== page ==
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Lesser redpoll

The Lesser redpoll (Acanthis cabaret) is a tiny passerine bird from the finch family (fringillidae). Its upperparts are a warmish brown with darker streaks, wing bars are a buff colour, dark streaks on the whitish flanks and a dark brown forked tail. However, their most striking feature is their red foreheads (from which the common name ‘red-poll’ is derived).

UK breeding populations of the Lesser redpoll have declined and they are currently a 'red-listed' species of high conservation concern; however, according to the BTO Garden Bird Watch survey, there has been a fifteen-fold increase in the use of gardens by Lesser redpolls during early spring over the past five years. It is hoped, therefore, that garden bird feeders might help to support their recovery.

Many Lesser redpolls migrate further south for the winter season, but the mild climate means that it can be found all year round throughout the UK. Winter, however, can be the easiest time to see Lesser redpolls, especially after the trees have lost their leaves.

The Lesser redpoll can traditionally be found in woodlands but also visit gardens and merrily feed among the branches of trees and shrubs where they can often be seen hanging/feeding upside down. They feed on small seeds such as alders, spruce and birch and - common with many other birds - feed on insects during the breeding season to supplement their seed diet with protein and moisture.

Niger seed is popular with Lesser redpolls and provides them with energy plus its unique tonic properties are renowned within the bird-keeping world.

Haith's have been supplying Niger Seed since the 1930s and were one of the first companies to pioneer feeding it to wild birds. It's worshipped by Goldfinches and Siskins and probably responsible (along with Sunflower Hearts) for helping increase the population of Goldfinches in the UK.

It's a fine, free-flowing, oil-rich seed which needs to be fed from a special Niger seed feeder to get the maximum value from it. It takes a little while for the birds to figure out where to extract the seed - as Niger feeders have slits in the tube rather than traditional feeding ports; however, find it they do.

If Lesser redpolls turn up in your garden, you might not notice them at first as they are rather inconspicuous in appearance. And that's the same for many species of birds who easily blend in with foliage or more common garden birds and that's why we encourage you to take a closer look at what's on your bird table as - you never know - you could discover this attractive garden visitor or something even rarer.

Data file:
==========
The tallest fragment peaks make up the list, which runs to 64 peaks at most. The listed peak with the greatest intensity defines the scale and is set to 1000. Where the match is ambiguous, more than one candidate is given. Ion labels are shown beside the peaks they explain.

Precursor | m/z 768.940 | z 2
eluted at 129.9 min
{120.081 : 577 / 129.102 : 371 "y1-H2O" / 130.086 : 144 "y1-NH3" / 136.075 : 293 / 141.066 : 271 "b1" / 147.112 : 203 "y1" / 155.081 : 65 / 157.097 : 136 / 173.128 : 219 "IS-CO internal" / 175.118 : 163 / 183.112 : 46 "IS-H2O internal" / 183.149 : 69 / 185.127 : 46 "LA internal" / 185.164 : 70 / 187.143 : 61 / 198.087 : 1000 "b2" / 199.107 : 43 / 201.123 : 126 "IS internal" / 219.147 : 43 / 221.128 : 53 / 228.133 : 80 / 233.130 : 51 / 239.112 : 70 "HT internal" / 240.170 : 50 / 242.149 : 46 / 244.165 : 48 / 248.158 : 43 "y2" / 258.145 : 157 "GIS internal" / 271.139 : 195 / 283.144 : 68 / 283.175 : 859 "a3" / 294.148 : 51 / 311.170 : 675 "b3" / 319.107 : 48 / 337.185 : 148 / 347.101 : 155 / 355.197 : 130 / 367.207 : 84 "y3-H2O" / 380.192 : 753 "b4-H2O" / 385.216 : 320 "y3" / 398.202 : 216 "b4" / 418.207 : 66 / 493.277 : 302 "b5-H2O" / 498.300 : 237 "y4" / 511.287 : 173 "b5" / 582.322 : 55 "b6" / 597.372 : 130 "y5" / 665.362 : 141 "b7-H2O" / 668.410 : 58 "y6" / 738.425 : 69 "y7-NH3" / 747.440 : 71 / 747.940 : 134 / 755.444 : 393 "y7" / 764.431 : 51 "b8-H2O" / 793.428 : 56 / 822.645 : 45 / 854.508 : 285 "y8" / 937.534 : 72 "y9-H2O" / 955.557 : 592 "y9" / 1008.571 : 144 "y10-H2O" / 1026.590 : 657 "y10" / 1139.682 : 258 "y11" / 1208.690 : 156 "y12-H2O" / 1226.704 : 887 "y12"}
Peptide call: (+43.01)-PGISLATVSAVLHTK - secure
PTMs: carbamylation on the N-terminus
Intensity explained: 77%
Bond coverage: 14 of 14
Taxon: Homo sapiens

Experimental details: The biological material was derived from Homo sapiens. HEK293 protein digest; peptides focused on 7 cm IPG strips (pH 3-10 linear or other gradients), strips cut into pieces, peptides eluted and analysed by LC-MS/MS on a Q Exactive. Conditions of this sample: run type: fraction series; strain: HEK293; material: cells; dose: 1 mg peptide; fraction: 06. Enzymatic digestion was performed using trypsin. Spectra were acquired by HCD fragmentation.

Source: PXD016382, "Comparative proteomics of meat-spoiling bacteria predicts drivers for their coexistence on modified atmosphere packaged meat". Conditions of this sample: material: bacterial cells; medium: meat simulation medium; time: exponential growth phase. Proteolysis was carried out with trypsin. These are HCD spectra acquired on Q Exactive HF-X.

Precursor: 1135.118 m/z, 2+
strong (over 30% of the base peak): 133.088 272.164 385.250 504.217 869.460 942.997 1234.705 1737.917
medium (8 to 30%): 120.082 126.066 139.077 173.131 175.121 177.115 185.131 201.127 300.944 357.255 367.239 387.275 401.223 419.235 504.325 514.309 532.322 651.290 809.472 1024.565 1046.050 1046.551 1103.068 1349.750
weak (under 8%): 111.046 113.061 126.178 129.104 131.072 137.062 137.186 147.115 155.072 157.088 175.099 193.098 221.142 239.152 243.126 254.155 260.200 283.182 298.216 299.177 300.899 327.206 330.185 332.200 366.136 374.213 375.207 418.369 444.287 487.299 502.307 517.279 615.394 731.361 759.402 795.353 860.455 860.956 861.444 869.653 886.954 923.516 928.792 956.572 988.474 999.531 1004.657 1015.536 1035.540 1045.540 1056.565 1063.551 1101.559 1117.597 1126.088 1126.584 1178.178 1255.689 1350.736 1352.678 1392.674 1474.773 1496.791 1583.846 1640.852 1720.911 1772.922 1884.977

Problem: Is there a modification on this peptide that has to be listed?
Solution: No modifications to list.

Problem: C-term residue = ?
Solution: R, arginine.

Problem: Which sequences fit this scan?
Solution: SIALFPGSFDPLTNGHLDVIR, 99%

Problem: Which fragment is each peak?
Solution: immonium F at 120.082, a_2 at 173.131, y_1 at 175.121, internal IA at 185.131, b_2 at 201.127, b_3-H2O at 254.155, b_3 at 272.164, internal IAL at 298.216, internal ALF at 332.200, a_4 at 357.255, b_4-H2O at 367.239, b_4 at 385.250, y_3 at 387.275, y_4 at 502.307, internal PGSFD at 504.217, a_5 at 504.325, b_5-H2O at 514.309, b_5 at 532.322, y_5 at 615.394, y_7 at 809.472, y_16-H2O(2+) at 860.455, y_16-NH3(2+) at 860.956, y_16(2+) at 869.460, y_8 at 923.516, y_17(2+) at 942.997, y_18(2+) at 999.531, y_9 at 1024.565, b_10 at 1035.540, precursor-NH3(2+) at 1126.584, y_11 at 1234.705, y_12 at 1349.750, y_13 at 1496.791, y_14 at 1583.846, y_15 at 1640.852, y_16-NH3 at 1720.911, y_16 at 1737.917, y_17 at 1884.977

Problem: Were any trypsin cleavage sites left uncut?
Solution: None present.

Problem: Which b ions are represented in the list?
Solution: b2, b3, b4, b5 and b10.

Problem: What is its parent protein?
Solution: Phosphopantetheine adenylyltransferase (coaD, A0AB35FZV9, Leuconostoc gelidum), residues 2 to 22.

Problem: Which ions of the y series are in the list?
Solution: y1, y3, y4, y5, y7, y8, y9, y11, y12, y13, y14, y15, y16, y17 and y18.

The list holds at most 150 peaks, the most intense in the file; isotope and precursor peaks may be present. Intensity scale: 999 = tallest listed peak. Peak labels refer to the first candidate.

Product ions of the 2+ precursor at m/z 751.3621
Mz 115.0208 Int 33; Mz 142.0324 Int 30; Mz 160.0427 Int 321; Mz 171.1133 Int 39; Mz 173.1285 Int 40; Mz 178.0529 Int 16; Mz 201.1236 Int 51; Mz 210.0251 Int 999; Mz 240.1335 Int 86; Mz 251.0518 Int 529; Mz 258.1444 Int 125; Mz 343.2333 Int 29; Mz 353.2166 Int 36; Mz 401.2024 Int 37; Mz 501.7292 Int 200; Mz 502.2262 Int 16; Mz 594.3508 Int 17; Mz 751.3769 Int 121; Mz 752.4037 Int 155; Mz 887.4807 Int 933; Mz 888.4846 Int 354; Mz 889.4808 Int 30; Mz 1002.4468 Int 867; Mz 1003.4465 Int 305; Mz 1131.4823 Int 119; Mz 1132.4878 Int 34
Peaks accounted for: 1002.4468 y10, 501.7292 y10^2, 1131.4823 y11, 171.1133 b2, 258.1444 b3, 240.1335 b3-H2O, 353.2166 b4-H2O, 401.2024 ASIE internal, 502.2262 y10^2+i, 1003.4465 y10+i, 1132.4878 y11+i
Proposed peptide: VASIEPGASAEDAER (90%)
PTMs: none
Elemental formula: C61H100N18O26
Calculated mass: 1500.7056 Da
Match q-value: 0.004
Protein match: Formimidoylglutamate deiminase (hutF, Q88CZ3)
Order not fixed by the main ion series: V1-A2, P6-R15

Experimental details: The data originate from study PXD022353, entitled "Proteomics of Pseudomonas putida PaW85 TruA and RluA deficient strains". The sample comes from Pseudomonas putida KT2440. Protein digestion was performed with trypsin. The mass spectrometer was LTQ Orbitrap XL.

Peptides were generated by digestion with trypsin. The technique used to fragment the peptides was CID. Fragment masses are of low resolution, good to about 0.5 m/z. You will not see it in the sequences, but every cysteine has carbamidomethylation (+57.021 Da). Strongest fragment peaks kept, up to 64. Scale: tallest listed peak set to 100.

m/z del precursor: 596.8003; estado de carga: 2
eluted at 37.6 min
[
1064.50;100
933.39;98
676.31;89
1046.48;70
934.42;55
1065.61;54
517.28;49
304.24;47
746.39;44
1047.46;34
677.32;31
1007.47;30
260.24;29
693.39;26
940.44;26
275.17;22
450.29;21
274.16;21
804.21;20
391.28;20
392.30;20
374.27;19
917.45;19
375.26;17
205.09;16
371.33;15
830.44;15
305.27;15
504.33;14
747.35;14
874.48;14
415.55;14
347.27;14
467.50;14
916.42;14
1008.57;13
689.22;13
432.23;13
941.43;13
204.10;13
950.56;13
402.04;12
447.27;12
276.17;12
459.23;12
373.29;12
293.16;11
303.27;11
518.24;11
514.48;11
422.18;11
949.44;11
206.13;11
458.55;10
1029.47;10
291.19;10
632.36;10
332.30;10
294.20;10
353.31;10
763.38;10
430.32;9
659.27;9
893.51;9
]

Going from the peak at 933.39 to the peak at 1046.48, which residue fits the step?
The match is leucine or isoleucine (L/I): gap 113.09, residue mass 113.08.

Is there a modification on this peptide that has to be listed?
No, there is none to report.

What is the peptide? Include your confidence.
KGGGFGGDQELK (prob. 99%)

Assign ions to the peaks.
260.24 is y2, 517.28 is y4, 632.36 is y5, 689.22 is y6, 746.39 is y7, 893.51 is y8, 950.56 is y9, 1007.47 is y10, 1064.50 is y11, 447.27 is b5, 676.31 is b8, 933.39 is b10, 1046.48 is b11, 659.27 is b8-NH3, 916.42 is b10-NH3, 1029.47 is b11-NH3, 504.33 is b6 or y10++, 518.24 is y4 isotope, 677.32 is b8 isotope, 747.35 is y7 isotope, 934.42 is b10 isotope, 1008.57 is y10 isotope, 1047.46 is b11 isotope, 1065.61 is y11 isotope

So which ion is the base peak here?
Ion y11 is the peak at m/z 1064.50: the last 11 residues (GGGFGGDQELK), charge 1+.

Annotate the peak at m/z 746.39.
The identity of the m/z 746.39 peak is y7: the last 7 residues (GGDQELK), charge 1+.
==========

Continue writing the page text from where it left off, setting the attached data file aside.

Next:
Here's another good tactic, listen to the birds - you never know, you might hear the Lesser redpoll’s low-pitched call, it's a rattling series of notes: “chuch-uch-uch-errrr”.

So, keep watching and keep listening.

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The Lesser redpoll (Acanthis cabaret) is a tiny passerine bird from the finch family (fringillidae). Its upperparts are a warmish brown with darker streaks, wing bars are a buff colour, dark streaks on the whitish flanks and a dark brown forked tail. However, their most striking feature is their red foreheads (from which the common name ‘red-poll’ is derived).

UK breeding populations of the Lesser redpoll have declined and they are currently a 'red-listed' species of high conservation concern; however, according to the BTO Garden Bird Watch survey, there has been a fifteen-fold increase in the use of gardens by Lesser redpolls during early spring over the past five years. It is hoped, therefore, that garden bird feeders might help to support their recovery.

Many Lesser redpolls migrate further south for the winter season, but the mild climate means that it can be found all year round throughout the UK. Winter, however, can be the easiest time to see Lesser redpolls, especially after the trees have lost their leaves.

The Lesser redpoll can traditionally be found in woodlands but also visit gardens and merrily feed among the branches of trees and shrubs where they can often be seen hanging/feeding upside down. They feed on small seeds such as alders, spruce and birch and - common with many other birds - feed on insects during the breeding season to supplement their seed diet with protein and moisture.

Niger seed is popular with Lesser redpolls and provides them with energy plus its unique tonic properties are renowned within the bird-keeping world.

Haith's have been supplying Niger Seed since the 1930s and were one of the first companies to pioneer feeding it to wild birds. It's worshipped by Goldfinches and Siskins and probably responsible (along with Sunflower Hearts) for helping increase the population of Goldfinches in the UK.

It's a fine, free-flowing, oil-rich seed which needs to be fed from a special Niger seed feeder to get the maximum value from it. It takes a little while for the birds to figure out where to extract the seed - as Niger feeders have slits in the tube rather than traditional feeding ports; however, find it they do.

If Lesser redpolls turn up in your garden, you might not notice them at first as they are rather inconspicuous in appearance. And that's the same for many species of birds who easily blend in with foliage or more common garden birds and that's why we encourage you to take a closer look at what's on your bird table as - you never know - you could discover this attractive garden visitor or something even rarer.

Here's another good tactic, listen to the birds - you never know, you might hear the Lesser redpoll’s low-pitched call, it's a rattling series of notes: “chuch-uch-uch-errrr”.

So, keep watching and keep listening.